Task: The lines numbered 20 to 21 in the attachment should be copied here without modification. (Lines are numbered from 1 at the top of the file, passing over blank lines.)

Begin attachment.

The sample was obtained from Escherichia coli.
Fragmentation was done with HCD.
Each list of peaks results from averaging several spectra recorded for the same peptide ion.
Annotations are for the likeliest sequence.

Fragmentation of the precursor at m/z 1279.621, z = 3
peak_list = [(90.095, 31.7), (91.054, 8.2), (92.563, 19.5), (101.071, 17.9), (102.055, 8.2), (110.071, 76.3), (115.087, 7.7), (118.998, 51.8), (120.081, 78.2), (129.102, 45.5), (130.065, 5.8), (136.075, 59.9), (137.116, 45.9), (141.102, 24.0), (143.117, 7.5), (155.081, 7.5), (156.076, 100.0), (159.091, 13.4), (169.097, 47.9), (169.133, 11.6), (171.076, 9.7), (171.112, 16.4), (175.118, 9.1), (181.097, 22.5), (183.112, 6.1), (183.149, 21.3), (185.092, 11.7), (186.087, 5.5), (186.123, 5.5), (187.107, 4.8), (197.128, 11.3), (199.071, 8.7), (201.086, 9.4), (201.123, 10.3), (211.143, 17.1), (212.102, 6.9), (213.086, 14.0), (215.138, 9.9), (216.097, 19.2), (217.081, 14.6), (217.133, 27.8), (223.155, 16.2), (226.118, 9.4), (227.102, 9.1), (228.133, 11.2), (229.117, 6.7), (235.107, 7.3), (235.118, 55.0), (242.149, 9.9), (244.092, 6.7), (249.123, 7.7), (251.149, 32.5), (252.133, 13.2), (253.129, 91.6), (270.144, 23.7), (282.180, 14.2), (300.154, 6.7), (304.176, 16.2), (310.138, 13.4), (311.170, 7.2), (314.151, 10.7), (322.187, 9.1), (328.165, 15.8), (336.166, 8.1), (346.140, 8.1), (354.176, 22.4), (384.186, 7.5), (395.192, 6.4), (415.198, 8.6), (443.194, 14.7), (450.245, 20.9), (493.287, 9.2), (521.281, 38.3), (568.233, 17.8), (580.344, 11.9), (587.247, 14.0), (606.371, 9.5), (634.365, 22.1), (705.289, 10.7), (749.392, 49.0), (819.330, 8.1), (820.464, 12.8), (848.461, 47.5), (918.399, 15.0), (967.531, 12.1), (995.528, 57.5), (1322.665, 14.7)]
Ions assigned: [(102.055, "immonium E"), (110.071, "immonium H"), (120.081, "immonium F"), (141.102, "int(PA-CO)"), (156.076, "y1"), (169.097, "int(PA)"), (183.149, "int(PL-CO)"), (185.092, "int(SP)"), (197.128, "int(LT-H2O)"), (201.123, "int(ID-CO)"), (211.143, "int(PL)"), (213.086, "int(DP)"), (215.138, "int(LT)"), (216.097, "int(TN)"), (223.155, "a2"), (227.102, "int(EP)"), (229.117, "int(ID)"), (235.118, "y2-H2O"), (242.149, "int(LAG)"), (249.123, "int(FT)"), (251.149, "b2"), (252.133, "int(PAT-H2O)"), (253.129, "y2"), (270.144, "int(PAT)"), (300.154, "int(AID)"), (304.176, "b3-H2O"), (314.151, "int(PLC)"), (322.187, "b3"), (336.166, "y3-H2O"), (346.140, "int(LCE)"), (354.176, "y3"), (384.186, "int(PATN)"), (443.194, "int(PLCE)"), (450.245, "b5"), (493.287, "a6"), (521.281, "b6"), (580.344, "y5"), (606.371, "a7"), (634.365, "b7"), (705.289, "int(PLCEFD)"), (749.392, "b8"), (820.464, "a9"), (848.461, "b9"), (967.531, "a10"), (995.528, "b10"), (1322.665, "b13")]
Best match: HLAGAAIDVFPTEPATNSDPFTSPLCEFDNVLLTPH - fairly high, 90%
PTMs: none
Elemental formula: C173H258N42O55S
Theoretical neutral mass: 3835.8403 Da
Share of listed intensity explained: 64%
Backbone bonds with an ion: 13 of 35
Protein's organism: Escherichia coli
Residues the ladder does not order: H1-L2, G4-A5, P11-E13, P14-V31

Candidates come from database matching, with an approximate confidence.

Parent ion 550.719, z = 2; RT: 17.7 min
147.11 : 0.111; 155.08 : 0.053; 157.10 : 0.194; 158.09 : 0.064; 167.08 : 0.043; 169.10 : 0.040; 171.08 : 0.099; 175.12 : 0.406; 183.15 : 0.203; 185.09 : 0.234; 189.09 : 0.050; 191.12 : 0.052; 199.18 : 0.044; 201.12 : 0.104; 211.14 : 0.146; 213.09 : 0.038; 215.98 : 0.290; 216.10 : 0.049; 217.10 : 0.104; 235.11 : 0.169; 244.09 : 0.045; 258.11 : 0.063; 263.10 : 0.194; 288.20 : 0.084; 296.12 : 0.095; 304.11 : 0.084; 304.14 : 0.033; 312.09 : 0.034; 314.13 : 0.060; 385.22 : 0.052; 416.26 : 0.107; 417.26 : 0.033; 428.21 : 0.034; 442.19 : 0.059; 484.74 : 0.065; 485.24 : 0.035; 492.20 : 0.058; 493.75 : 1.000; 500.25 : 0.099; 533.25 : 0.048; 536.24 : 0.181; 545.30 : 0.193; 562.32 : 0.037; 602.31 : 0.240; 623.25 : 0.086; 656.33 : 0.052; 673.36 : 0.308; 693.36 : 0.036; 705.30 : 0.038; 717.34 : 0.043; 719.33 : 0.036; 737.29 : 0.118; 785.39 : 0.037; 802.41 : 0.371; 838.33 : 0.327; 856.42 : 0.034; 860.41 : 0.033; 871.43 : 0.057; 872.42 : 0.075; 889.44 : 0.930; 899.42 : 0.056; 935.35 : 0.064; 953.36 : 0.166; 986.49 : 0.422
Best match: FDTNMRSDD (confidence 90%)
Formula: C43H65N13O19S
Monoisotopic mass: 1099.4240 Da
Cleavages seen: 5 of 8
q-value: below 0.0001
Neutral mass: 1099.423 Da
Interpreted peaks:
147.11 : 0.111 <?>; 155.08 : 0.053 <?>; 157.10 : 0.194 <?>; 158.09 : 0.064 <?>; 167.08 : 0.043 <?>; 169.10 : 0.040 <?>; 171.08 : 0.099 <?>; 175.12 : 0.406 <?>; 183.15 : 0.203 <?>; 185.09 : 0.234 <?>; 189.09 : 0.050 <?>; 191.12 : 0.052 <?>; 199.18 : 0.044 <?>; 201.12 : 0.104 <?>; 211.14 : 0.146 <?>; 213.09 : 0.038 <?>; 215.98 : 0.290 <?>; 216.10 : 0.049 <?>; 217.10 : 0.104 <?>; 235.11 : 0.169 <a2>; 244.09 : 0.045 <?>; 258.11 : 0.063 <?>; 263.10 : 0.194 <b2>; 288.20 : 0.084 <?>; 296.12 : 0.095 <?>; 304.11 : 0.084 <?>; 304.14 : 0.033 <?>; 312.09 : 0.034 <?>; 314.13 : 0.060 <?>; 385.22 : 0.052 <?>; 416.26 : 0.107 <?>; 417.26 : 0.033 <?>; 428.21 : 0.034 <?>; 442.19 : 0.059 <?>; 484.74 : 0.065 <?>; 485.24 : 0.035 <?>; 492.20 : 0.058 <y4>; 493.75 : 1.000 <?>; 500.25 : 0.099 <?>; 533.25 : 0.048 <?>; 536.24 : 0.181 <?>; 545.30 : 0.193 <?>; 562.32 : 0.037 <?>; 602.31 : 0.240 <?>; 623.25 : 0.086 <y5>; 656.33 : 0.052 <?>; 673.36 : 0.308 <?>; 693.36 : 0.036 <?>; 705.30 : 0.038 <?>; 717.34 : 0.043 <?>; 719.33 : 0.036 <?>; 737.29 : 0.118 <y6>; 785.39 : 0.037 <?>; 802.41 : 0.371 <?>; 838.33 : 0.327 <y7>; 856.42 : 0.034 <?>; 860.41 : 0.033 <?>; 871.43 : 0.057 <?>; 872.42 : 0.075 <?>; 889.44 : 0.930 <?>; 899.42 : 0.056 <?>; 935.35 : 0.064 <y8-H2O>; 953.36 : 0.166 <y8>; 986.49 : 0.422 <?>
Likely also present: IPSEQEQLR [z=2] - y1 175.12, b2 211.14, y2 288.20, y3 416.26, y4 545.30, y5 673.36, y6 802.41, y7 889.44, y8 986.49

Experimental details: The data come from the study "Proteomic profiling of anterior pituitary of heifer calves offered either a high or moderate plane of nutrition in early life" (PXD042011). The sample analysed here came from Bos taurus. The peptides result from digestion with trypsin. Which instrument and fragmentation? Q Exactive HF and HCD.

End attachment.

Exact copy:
Formula: C43H65N13O19S
Monoisotopic mass: 1099.4240 Da